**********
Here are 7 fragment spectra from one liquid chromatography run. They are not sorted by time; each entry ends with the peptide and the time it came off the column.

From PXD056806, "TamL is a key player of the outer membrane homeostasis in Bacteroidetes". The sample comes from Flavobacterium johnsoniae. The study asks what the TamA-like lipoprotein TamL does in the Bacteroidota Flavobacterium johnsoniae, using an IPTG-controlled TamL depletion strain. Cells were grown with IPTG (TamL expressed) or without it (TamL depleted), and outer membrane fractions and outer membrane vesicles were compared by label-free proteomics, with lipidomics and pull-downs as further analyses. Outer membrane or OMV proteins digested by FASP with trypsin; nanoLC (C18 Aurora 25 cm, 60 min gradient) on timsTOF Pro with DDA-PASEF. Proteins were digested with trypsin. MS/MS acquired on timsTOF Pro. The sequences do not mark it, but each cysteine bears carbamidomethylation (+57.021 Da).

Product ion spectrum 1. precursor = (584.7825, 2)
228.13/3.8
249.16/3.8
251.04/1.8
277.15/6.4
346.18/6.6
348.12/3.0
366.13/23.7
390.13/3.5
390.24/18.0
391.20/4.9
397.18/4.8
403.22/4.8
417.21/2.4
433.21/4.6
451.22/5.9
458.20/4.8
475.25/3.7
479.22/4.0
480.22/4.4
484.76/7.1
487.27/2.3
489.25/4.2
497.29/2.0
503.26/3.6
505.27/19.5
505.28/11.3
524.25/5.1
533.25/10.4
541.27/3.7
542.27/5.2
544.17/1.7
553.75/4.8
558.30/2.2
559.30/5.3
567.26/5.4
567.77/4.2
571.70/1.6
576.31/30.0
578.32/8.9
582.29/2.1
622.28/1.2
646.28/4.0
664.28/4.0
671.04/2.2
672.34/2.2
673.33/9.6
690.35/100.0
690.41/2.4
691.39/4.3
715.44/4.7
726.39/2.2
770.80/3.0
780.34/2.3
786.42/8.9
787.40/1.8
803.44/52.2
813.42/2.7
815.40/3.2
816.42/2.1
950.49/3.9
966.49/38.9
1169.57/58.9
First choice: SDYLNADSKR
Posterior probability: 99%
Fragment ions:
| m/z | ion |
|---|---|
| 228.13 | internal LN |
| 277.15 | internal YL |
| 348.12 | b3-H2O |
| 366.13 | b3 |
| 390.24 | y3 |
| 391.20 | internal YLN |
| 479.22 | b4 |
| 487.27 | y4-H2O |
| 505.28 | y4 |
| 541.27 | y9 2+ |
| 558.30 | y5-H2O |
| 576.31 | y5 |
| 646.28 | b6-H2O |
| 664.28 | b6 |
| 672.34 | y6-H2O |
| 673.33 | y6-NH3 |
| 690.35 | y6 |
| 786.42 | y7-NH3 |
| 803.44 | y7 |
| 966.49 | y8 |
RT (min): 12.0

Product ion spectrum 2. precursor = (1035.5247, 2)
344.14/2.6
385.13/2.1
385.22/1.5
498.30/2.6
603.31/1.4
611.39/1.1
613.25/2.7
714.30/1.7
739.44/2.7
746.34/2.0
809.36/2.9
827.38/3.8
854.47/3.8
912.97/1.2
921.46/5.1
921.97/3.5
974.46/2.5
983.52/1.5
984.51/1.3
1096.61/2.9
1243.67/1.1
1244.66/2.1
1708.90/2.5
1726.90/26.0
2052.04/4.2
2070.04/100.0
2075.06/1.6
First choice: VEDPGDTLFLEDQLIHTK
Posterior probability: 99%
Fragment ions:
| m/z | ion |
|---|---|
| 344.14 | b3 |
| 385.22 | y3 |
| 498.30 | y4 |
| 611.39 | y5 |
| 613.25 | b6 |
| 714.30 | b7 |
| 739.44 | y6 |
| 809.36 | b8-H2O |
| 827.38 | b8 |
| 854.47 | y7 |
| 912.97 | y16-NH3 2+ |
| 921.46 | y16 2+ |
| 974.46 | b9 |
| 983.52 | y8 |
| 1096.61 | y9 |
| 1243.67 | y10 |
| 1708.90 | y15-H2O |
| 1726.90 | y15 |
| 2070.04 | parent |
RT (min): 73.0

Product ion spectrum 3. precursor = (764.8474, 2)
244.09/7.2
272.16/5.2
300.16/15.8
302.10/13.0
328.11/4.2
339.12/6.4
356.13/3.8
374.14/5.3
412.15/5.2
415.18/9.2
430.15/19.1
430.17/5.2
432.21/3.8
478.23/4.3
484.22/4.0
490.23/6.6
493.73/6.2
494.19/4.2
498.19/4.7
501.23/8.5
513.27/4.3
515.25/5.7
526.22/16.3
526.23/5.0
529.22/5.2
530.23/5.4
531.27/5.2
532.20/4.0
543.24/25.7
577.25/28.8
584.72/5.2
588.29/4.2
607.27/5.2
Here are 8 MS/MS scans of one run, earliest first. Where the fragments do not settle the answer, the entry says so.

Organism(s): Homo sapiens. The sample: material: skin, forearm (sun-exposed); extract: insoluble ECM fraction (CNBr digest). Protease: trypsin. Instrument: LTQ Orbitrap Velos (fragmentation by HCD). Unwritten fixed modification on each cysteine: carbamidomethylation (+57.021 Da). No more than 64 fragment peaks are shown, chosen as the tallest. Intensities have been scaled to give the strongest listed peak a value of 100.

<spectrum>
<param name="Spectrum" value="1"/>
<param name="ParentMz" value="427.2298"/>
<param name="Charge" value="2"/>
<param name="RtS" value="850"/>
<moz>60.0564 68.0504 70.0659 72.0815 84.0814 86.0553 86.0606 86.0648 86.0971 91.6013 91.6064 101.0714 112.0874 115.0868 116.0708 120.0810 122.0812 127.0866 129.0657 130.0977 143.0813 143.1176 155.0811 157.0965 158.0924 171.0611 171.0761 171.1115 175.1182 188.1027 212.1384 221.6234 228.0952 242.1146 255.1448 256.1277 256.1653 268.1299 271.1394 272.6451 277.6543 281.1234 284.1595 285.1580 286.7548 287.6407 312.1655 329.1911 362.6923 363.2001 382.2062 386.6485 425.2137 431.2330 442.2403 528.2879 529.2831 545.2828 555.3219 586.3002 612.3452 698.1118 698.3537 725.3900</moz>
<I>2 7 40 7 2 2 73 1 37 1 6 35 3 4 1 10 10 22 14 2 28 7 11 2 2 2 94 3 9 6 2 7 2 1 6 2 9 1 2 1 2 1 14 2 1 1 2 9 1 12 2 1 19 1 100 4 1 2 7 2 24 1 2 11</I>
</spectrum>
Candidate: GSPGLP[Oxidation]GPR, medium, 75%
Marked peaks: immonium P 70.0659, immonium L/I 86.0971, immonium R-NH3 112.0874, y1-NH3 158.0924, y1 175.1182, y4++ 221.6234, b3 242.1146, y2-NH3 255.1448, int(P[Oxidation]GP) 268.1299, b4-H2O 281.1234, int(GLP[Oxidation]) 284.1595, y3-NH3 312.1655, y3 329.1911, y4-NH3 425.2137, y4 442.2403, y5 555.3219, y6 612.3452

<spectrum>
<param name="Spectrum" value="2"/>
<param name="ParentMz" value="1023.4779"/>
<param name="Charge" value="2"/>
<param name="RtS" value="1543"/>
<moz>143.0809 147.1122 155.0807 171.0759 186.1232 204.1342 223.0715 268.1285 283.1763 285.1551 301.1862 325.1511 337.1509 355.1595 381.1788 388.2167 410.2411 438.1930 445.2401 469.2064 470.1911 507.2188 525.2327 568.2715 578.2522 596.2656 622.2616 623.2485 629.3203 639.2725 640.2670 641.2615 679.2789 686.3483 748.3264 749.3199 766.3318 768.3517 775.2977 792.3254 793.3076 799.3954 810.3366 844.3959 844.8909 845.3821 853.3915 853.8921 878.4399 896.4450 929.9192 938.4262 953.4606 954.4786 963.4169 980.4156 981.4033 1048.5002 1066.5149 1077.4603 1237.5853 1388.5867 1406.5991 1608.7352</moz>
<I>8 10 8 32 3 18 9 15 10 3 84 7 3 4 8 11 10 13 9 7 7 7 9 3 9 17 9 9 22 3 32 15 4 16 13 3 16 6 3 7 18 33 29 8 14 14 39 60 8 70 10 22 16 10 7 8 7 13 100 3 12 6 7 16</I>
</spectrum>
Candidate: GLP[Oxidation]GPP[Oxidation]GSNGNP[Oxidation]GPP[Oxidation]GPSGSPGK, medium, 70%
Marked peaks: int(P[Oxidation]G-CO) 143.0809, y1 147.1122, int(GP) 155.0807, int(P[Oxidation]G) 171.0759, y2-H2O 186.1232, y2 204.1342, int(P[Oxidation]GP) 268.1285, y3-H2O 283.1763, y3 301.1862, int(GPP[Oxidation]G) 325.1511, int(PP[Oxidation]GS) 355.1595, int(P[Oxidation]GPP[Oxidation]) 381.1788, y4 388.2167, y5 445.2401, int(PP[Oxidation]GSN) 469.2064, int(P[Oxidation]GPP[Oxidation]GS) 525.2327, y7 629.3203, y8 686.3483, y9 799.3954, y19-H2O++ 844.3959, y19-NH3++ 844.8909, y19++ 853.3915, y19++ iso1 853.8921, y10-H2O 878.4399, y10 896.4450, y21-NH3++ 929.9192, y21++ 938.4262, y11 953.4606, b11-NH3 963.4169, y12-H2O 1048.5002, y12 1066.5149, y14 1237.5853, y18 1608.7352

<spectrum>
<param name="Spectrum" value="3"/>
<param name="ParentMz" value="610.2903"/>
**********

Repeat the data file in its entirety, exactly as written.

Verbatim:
Here are 7 fragment spectra from one liquid chromatography run. They are not sorted by time; each entry ends with the peptide and the time it came off the column.

From PXD056806, "TamL is a key player of the outer membrane homeostasis in Bacteroidetes". The sample comes from Flavobacterium johnsoniae. The study asks what the TamA-like lipoprotein TamL does in the Bacteroidota Flavobacterium johnsoniae, using an IPTG-controlled TamL depletion strain. Cells were grown with IPTG (TamL expressed) or without it (TamL depleted), and outer membrane fractions and outer membrane vesicles were compared by label-free proteomics, with lipidomics and pull-downs as further analyses. Outer membrane or OMV proteins digested by FASP with trypsin; nanoLC (C18 Aurora 25 cm, 60 min gradient) on timsTOF Pro with DDA-PASEF. Proteins were digested with trypsin. MS/MS acquired on timsTOF Pro. The sequences do not mark it, but each cysteine bears carbamidomethylation (+57.021 Da).

Product ion spectrum 1. precursor = (584.7825, 2)
228.13/3.8
249.16/3.8
251.04/1.8
277.15/6.4
346.18/6.6
348.12/3.0
366.13/23.7
390.13/3.5
390.24/18.0
391.20/4.9
397.18/4.8
403.22/4.8
417.21/2.4
433.21/4.6
451.22/5.9
458.20/4.8
475.25/3.7
479.22/4.0
480.22/4.4
484.76/7.1
487.27/2.3
489.25/4.2
497.29/2.0
503.26/3.6
505.27/19.5
505.28/11.3
524.25/5.1
533.25/10.4
541.27/3.7
542.27/5.2
544.17/1.7
553.75/4.8
558.30/2.2
559.30/5.3
567.26/5.4
567.77/4.2
571.70/1.6
576.31/30.0
578.32/8.9
582.29/2.1
622.28/1.2
646.28/4.0
664.28/4.0
671.04/2.2
672.34/2.2
673.33/9.6
690.35/100.0
690.41/2.4
691.39/4.3
715.44/4.7
726.39/2.2
770.80/3.0
780.34/2.3
786.42/8.9
787.40/1.8
803.44/52.2
813.42/2.7
815.40/3.2
816.42/2.1
950.49/3.9
966.49/38.9
1169.57/58.9
First choice: SDYLNADSKR
Posterior probability: 99%
Fragment ions:
| m/z | ion |
|---|---|
| 228.13 | internal LN |
| 277.15 | internal YL |
| 348.12 | b3-H2O |
| 366.13 | b3 |
| 390.24 | y3 |
| 391.20 | internal YLN |
| 479.22 | b4 |
| 487.27 | y4-H2O |
| 505.28 | y4 |
| 541.27 | y9 2+ |
| 558.30 | y5-H2O |
| 576.31 | y5 |
| 646.28 | b6-H2O |
| 664.28 | b6 |
| 672.34 | y6-H2O |
| 673.33 | y6-NH3 |
| 690.35 | y6 |
| 786.42 | y7-NH3 |
| 803.44 | y7 |
| 966.49 | y8 |
RT (min): 12.0

Product ion spectrum 2. precursor = (1035.5247, 2)
344.14/2.6
385.13/2.1
385.22/1.5
498.30/2.6
603.31/1.4
611.39/1.1
613.25/2.7
714.30/1.7
739.44/2.7
746.34/2.0
809.36/2.9
827.38/3.8
854.47/3.8
912.97/1.2
921.46/5.1
921.97/3.5
974.46/2.5
983.52/1.5
984.51/1.3
1096.61/2.9
1243.67/1.1
1244.66/2.1
1708.90/2.5
1726.90/26.0
2052.04/4.2
2070.04/100.0
2075.06/1.6
First choice: VEDPGDTLFLEDQLIHTK
Posterior probability: 99%
Fragment ions:
| m/z | ion |
|---|---|
| 344.14 | b3 |
| 385.22 | y3 |
| 498.30 | y4 |
| 611.39 | y5 |
| 613.25 | b6 |
| 714.30 | b7 |
| 739.44 | y6 |
| 809.36 | b8-H2O |
| 827.38 | b8 |
| 854.47 | y7 |
| 912.97 | y16-NH3 2+ |
| 921.46 | y16 2+ |
| 974.46 | b9 |
| 983.52 | y8 |
| 1096.61 | y9 |
| 1243.67 | y10 |
| 1708.90 | y15-H2O |
| 1726.90 | y15 |
| 2070.04 | parent |
RT (min): 73.0

Product ion spectrum 3. precursor = (764.8474, 2)
244.09/7.2
272.16/5.2
300.16/15.8
302.10/13.0
328.11/4.2
339.12/6.4
356.13/3.8
374.14/5.3
412.15/5.2
415.18/9.2
430.15/19.1
430.17/5.2
432.21/3.8
478.23/4.3
484.22/4.0
490.23/6.6
493.73/6.2
494.19/4.2
498.19/4.7
501.23/8.5
513.27/4.3
515.25/5.7
526.22/16.3
526.23/5.0
529.22/5.2
530.23/5.4
531.27/5.2
532.20/4.0
543.24/25.7
577.25/28.8
584.72/5.2
588.29/4.2
607.27/5.2
Here are 8 MS/MS scans of one run, earliest first. Where the fragments do not settle the answer, the entry says so.

Organism(s): Homo sapiens. The sample: material: skin, forearm (sun-exposed); extract: insoluble ECM fraction (CNBr digest). Protease: trypsin. Instrument: LTQ Orbitrap Velos (fragmentation by HCD). Unwritten fixed modification on each cysteine: carbamidomethylation (+57.021 Da). No more than 64 fragment peaks are shown, chosen as the tallest. Intensities have been scaled to give the strongest listed peak a value of 100.

<spectrum>
<param name="Spectrum" value="1"/>
<param name="ParentMz" value="427.2298"/>
<param name="Charge" value="2"/>
<param name="RtS" value="850"/>
<moz>60.0564 68.0504 70.0659 72.0815 84.0814 86.0553 86.0606 86.0648 86.0971 91.6013 91.6064 101.0714 112.0874 115.0868 116.0708 120.0810 122.0812 127.0866 129.0657 130.0977 143.0813 143.1176 155.0811 157.0965 158.0924 171.0611 171.0761 171.1115 175.1182 188.1027 212.1384 221.6234 228.0952 242.1146 255.1448 256.1277 256.1653 268.1299 271.1394 272.6451 277.6543 281.1234 284.1595 285.1580 286.7548 287.6407 312.1655 329.1911 362.6923 363.2001 382.2062 386.6485 425.2137 431.2330 442.2403 528.2879 529.2831 545.2828 555.3219 586.3002 612.3452 698.1118 698.3537 725.3900</moz>
<I>2 7 40 7 2 2 73 1 37 1 6 35 3 4 1 10 10 22 14 2 28 7 11 2 2 2 94 3 9 6 2 7 2 1 6 2 9 1 2 1 2 1 14 2 1 1 2 9 1 12 2 1 19 1 100 4 1 2 7 2 24 1 2 11</I>
</spectrum>
Candidate: GSPGLP[Oxidation]GPR, medium, 75%
Marked peaks: immonium P 70.0659, immonium L/I 86.0971, immonium R-NH3 112.0874, y1-NH3 158.0924, y1 175.1182, y4++ 221.6234, b3 242.1146, y2-NH3 255.1448, int(P[Oxidation]GP) 268.1299, b4-H2O 281.1234, int(GLP[Oxidation]) 284.1595, y3-NH3 312.1655, y3 329.1911, y4-NH3 425.2137, y4 442.2403, y5 555.3219, y6 612.3452

<spectrum>
<param name="Spectrum" value="2"/>
<param name="ParentMz" value="1023.4779"/>
<param name="Charge" value="2"/>
<param name="RtS" value="1543"/>
<moz>143.0809 147.1122 155.0807 171.0759 186.1232 204.1342 223.0715 268.1285 283.1763 285.1551 301.1862 325.1511 337.1509 355.1595 381.1788 388.2167 410.2411 438.1930 445.2401 469.2064 470.1911 507.2188 525.2327 568.2715 578.2522 596.2656 622.2616 623.2485 629.3203 639.2725 640.2670 641.2615 679.2789 686.3483 748.3264 749.3199 766.3318 768.3517 775.2977 792.3254 793.3076 799.3954 810.3366 844.3959 844.8909 845.3821 853.3915 853.8921 878.4399 896.4450 929.9192 938.4262 953.4606 954.4786 963.4169 980.4156 981.4033 1048.5002 1066.5149 1077.4603 1237.5853 1388.5867 1406.5991 1608.7352</moz>
<I>8 10 8 32 3 18 9 15 10 3 84 7 3 4 8 11 10 13 9 7 7 7 9 3 9 17 9 9 22 3 32 15 4 16 13 3 16 6 3 7 18 33 29 8 14 14 39 60 8 70 10 22 16 10 7 8 7 13 100 3 12 6 7 16</I>
</spectrum>
Candidate: GLP[Oxidation]GPP[Oxidation]GSNGNP[Oxidation]GPP[Oxidation]GPSGSPGK, medium, 70%
Marked peaks: int(P[Oxidation]G-CO) 143.0809, y1 147.1122, int(GP) 155.0807, int(P[Oxidation]G) 171.0759, y2-H2O 186.1232, y2 204.1342, int(P[Oxidation]GP) 268.1285, y3-H2O 283.1763, y3 301.1862, int(GPP[Oxidation]G) 325.1511, int(PP[Oxidation]GS) 355.1595, int(P[Oxidation]GPP[Oxidation]) 381.1788, y4 388.2167, y5 445.2401, int(PP[Oxidation]GSN) 469.2064, int(P[Oxidation]GPP[Oxidation]GS) 525.2327, y7 629.3203, y8 686.3483, y9 799.3954, y19-H2O++ 844.3959, y19-NH3++ 844.8909, y19++ 853.3915, y19++ iso1 853.8921, y10-H2O 878.4399, y10 896.4450, y21-NH3++ 929.9192, y21++ 938.4262, y11 953.4606, b11-NH3 963.4169, y12-H2O 1048.5002, y12 1066.5149, y14 1237.5853, y18 1608.7352

<spectrum>
<param name="Spectrum" value="3"/>
<param name="ParentMz" value="610.2903"/>